Maine Veterans’ Homes has said that the emergency bill won’t fix the problem and that it would close the two facilities anyway.

For now, the future remains uncertain for veterans like 95-year-old Joseph Bouchard Jr. of Caribou, who served in the U.S. Navy during World War II and has lived at the Caribou veterans home for five years.

Bouchard’s son Michael Bouchard, also of Caribou, said that he felt “dumbfounded” after learning of Maine Veterans’ Homes’ plans to close the home. His father’s dementia has worsened in recent years, which would make transfer to a new facility, especially to Bangor or Augusta, difficult for his mental well-being, Bouchard said.

U.S. Navy veteran Michael Bouchard performs “Piping the Side” on a boatswain’s, or bosun’s, pipe in front of the Maine Veterans’ Home in Caribou on May 21, 2020. Credit: Chris Bouchard / Aroostook Republican

Prior to the announcement about the closures, Bouchard had considered transferring his father to the Caribou or Presque Isle Rehab and Nursing Center, which have larger units dedicated to dementia patients. But there have not been appropriate vacancies at either facility.

“As far as moving him to Bangor, that would be ridiculous,” said Michael Bouchard, also a Navy veteran. “I’m waiting to see [if LD 2001 passes], but I’m really not sure what to do if the home closes. Dad would adjust eventually, but [a move] would be a real shock for him.”

But for Karen St. Peter, moving her mother, Velma St. Peter, to the Bangor Maine Veterans’ Home seems like the only realistic option if the Caribou facility closes.

Velma St. Peter, 80, has lived at the Caribou veterans home for 10 months. Her late husband, Maynard St. Peter, was a U.S. Army veteran. Like Joseph Bouchard, Velma St. Peter is a dementia patient and would struggle with any transfer to a new home.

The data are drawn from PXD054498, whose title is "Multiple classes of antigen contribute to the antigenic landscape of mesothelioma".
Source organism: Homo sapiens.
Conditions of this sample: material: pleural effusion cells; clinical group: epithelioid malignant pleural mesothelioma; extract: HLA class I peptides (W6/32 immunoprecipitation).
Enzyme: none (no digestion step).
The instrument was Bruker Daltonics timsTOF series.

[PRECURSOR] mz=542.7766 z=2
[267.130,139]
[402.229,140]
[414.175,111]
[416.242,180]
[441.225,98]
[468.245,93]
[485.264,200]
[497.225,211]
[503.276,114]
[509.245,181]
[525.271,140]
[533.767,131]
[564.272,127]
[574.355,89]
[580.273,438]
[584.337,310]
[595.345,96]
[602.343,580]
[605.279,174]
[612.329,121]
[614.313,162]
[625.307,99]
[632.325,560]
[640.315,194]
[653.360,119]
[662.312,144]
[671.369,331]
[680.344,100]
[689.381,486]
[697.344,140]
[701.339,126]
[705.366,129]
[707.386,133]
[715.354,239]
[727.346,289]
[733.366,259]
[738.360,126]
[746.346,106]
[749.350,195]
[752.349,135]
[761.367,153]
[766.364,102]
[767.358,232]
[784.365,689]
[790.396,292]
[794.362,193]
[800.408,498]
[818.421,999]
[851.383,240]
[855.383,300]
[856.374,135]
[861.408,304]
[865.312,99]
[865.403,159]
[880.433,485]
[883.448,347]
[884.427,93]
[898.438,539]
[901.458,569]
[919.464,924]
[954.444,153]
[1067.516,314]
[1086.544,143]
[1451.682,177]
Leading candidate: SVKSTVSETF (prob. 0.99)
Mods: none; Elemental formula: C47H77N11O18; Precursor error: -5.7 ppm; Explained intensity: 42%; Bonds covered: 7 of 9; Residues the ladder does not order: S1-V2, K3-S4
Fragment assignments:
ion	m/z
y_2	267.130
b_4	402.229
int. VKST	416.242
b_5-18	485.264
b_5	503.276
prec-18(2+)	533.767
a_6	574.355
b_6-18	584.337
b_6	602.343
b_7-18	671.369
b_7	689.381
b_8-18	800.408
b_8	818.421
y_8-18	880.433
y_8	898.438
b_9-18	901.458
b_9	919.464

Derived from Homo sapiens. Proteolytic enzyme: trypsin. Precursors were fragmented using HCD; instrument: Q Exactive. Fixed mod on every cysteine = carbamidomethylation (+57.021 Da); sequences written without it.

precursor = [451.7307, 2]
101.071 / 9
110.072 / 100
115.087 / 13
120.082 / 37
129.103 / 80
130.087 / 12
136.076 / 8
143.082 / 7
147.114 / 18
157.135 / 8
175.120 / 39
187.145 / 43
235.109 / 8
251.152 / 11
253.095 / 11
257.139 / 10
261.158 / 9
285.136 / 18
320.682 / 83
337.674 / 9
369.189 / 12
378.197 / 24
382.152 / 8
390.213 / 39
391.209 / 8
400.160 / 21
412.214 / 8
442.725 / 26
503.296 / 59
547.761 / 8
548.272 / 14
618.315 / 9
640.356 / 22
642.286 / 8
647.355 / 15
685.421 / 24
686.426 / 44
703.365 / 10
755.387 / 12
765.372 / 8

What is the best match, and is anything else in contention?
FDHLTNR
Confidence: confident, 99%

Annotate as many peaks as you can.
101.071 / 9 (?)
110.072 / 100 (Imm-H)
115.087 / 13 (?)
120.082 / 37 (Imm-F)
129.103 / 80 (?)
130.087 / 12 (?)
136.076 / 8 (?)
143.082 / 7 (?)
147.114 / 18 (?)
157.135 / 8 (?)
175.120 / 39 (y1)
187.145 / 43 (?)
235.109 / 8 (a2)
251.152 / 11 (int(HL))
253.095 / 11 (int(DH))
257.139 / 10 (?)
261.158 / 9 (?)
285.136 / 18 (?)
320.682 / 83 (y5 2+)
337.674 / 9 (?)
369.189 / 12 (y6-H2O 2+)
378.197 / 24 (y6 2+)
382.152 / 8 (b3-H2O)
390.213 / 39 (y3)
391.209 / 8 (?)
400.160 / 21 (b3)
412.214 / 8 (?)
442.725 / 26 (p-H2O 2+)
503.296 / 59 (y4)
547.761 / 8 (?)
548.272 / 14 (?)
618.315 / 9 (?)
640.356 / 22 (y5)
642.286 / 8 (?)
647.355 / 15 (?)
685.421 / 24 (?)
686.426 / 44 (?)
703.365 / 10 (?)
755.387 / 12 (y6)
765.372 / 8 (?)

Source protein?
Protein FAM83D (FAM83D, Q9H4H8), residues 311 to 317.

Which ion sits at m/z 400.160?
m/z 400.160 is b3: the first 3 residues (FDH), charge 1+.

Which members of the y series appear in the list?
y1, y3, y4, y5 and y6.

Though she has three siblings who live nearby, Karen St. Peter serves as her mother’s power of attorney and said that a move to Bangor alongside her mother would be best, if the Caribou home closes.

Karen St. Peter (right) visits with her mother Velma, 80, at Maine Veterans Home in Caribou. Credit: Courtesy of Karen St. Peter

That move would also have a ripple effect on local veterans who face homelessness.

Karen St. Peter is the finance and fundraising director for the Dahlgren-Skidgel Farm of Hope, a four-cabin facility that serves veterans who are homeless in Caribou operated by United Veterans of Maine. Five of the facility’s eight beds are occupied, she said. In 2021, the facility provided 2,490 bed nights for veterans.

Farm of Hope staff assist veterans with finding employment and stable housing. If their services moved to Bangor, United Veterans would rely more on local, non-veteran agencies like Aroostook County Action Program or United Way to fill in service gaps.

If that happened, Karen St. Peter said she would worry about homeless veterans who might need the specialized care that Maine Veterans Homes provides but be unwilling to travel downstate.

“When we look for placement for our residents, they don’t want to leave Aroostook County,” Karen St. Peter said. “In the future, they’re going to refuse care. Then DHHS will step in and they’ll go unwillingly.”